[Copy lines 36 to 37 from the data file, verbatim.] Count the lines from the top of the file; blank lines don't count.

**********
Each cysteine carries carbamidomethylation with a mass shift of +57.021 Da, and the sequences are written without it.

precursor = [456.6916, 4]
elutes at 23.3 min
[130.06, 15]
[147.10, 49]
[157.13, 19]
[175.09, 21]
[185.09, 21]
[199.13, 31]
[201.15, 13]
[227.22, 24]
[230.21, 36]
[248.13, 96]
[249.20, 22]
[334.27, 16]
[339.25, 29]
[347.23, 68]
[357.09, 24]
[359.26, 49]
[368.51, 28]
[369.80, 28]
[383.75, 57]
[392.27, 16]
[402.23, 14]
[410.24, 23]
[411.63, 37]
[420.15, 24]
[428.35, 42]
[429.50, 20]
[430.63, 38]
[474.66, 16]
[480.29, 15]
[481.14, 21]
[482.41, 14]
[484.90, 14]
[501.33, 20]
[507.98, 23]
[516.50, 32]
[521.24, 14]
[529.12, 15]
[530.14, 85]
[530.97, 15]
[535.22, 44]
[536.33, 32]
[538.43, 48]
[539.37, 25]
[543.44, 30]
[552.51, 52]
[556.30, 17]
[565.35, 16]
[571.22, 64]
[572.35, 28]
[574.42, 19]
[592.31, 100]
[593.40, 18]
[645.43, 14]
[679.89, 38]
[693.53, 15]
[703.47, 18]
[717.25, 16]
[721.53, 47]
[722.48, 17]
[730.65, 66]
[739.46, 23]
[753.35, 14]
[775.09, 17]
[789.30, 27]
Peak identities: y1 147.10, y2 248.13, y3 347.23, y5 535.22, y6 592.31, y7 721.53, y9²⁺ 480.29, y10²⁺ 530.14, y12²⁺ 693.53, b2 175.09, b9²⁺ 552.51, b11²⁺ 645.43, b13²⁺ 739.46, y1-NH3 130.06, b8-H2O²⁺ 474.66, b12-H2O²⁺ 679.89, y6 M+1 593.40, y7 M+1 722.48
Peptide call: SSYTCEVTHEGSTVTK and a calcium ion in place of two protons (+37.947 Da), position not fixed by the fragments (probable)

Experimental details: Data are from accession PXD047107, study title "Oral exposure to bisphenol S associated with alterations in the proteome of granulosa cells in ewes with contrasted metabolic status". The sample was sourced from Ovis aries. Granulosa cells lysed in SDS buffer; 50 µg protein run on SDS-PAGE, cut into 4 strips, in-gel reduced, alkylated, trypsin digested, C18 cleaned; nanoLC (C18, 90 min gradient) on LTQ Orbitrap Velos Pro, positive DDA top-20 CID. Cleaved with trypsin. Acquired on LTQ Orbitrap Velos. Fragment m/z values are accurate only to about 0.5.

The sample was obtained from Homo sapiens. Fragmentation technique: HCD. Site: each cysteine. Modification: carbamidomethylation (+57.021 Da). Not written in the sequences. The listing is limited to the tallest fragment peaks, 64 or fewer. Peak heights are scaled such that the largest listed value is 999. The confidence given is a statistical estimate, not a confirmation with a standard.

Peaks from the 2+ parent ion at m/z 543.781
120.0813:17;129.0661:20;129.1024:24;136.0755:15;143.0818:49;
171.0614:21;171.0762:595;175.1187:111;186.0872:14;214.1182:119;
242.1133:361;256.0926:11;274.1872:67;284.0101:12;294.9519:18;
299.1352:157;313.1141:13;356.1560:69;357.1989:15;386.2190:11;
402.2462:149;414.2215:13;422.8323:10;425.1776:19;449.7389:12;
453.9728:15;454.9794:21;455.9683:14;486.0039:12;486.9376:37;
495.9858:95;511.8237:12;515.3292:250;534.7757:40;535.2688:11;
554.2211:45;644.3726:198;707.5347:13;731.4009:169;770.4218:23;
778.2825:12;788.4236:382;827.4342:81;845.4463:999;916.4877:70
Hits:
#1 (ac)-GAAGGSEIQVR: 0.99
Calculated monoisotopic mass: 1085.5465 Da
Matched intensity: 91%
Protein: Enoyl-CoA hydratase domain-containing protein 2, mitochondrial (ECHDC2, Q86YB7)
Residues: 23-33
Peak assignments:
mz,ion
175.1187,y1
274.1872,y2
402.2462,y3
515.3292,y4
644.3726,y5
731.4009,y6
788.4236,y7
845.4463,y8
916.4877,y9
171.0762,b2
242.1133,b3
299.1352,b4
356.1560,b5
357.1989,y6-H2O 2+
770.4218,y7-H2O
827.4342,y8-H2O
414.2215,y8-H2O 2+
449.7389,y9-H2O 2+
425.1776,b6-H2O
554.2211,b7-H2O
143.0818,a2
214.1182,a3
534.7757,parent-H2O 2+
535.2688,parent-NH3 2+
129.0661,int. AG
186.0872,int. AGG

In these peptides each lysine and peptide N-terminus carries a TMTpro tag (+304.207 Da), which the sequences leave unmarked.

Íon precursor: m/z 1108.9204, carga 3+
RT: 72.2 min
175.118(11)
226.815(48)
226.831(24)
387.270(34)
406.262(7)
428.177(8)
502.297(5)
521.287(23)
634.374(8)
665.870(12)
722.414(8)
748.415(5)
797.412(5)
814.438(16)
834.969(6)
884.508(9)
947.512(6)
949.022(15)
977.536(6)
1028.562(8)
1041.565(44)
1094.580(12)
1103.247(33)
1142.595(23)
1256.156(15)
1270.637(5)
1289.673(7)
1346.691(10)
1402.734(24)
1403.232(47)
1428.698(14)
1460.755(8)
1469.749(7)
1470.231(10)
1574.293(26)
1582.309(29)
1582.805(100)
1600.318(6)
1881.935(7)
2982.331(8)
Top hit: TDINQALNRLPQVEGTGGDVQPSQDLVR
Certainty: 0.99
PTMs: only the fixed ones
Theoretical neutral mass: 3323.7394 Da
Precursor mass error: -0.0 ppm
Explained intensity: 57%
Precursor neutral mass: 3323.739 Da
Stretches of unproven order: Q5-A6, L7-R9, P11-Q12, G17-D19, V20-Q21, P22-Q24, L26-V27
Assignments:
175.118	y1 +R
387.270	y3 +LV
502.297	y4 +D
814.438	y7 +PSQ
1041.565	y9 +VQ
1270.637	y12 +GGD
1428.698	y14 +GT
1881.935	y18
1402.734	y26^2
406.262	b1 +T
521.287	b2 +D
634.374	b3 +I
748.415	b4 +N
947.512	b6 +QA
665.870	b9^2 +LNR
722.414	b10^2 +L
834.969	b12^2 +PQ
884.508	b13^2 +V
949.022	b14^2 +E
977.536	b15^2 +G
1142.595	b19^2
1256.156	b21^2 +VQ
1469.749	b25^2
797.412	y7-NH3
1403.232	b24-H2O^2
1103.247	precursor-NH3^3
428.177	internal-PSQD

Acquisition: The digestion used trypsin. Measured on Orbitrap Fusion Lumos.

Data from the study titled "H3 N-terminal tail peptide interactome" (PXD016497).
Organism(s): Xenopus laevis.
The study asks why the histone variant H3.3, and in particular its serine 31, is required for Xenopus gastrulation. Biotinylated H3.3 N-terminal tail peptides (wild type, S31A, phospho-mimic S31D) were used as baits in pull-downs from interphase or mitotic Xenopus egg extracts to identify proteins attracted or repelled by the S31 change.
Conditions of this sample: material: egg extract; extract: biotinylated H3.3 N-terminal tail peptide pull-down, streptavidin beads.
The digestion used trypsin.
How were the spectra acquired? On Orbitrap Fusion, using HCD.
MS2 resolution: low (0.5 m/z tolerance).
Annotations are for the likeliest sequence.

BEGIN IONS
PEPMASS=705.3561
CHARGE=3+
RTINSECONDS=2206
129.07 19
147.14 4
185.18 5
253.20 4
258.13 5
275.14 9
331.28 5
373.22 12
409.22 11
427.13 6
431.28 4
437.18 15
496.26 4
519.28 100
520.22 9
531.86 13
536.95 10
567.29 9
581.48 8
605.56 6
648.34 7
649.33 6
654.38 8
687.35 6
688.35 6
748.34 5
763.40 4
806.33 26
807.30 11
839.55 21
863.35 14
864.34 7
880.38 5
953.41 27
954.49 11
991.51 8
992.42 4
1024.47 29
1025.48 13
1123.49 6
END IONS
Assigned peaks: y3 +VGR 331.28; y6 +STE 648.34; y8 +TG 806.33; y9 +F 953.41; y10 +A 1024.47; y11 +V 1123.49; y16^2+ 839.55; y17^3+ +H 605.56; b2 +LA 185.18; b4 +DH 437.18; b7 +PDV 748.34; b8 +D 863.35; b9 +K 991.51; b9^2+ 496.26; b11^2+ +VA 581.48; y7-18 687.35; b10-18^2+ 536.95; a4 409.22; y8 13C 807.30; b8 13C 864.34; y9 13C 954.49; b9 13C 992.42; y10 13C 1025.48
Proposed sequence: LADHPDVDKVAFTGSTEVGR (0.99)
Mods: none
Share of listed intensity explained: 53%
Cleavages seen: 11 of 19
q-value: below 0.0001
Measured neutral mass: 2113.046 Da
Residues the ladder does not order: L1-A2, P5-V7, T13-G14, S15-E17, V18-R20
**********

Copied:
[501.33, 20]
[507.98, 23]